TUSSAR Silk in Harappa!
Tussar silk (also known as Kosa Silk) is produced from Tussar silkworms – Antheraea mylitta and Antheraea proylei, belonging to the moth genus Antherea.
Tussar silk is only produced in India. Majority of Tussar silk is produced in Jharkhand (over 40%). It is also produced in Bihar (Bhagalpur silk), Orissa (Phatachitra) and West Bengal (Kantha). It is also produced to a small scale in Chattisgarh and Madhypradesh.
The earliest silk know to man was in 4000 BCE, in China. But silk thread recorded so far had only been in China in 2700 BCE. Silk has been found in Egyptian mummies dating back to 1050 BCE. The silk came into India with the development of Silk Road somewhere in 2nd century CE. Emperor Justinian introduced silk to the west in 552 CE. Until recently, Bhawalpur Silk was considered the oldest in India – just over 100 years old. It has now come to light that Tussar silk was known to the Harappans about the middle of the third millennium BCE – 4500 years ago! The figure on the left shows a tightly coiled copper wire interspersed with silk from Antherea silk worm. It was a copper necklace found in Harappa.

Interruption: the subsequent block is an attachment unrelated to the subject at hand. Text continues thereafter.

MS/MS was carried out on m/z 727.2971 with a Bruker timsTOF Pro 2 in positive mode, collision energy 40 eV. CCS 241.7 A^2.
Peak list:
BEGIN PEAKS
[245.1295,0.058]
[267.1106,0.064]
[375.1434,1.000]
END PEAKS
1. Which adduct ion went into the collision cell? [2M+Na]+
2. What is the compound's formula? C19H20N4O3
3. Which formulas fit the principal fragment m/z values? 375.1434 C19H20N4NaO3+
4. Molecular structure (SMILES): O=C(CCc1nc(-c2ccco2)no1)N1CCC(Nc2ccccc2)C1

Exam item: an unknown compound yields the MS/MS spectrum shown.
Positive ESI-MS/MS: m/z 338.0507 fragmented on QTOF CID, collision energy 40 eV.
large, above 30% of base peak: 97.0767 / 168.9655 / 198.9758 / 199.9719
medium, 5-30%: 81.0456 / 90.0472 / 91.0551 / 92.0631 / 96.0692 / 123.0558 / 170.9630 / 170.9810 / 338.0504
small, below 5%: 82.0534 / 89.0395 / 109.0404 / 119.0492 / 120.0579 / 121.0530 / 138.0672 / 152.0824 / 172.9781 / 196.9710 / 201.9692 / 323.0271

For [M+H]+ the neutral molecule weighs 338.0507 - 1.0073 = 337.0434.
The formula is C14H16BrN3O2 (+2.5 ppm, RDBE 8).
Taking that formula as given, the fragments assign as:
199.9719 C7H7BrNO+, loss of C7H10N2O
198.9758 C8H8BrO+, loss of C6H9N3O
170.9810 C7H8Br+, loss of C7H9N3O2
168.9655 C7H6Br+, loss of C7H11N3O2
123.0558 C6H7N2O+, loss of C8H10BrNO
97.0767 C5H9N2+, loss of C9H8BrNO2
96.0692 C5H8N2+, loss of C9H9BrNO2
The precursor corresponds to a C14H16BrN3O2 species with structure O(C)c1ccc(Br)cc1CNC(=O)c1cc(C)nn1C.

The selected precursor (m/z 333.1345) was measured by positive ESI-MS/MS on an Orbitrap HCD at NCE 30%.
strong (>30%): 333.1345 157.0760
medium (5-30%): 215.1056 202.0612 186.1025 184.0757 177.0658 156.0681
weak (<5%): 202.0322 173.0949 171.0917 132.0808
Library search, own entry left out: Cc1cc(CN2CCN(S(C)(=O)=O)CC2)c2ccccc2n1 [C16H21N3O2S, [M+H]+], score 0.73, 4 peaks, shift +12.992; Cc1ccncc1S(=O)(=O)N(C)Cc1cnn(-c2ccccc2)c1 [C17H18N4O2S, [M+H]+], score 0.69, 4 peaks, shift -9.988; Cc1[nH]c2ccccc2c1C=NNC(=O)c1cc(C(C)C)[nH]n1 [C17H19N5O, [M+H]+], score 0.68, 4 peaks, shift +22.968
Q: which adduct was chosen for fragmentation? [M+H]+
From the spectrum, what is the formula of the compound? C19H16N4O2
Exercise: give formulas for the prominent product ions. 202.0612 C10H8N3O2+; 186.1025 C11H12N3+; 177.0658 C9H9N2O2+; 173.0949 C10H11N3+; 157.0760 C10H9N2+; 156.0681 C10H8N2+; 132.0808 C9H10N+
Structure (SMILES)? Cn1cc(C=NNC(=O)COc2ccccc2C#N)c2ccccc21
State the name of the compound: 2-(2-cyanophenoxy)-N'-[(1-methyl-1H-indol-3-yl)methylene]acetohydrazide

The most common fibres used in the Indus Valley appear to have been cotton, but various types of wool and possibly jute or hemp fibres were also used. Most recently, the discovery of silk thread inside copper beads from the site of Harappa indicates that wild silk was also known to Harappans in the third millennium BCE.
Harappans used fine drills to core out semiprecious stones and thread either silk or cotton threads to make a necklace. Even Gold threads have been found used for threading through these stone beads.
It is now official – fashion is more than 5000 years old. There was a time when Tussar silk was considered the height of fashion in 20th century. To all those fashion pundits, it was already fashion in middle of third millennium BCE!!
The girls in this fashion show in Harappa must have worn Tussar silk!!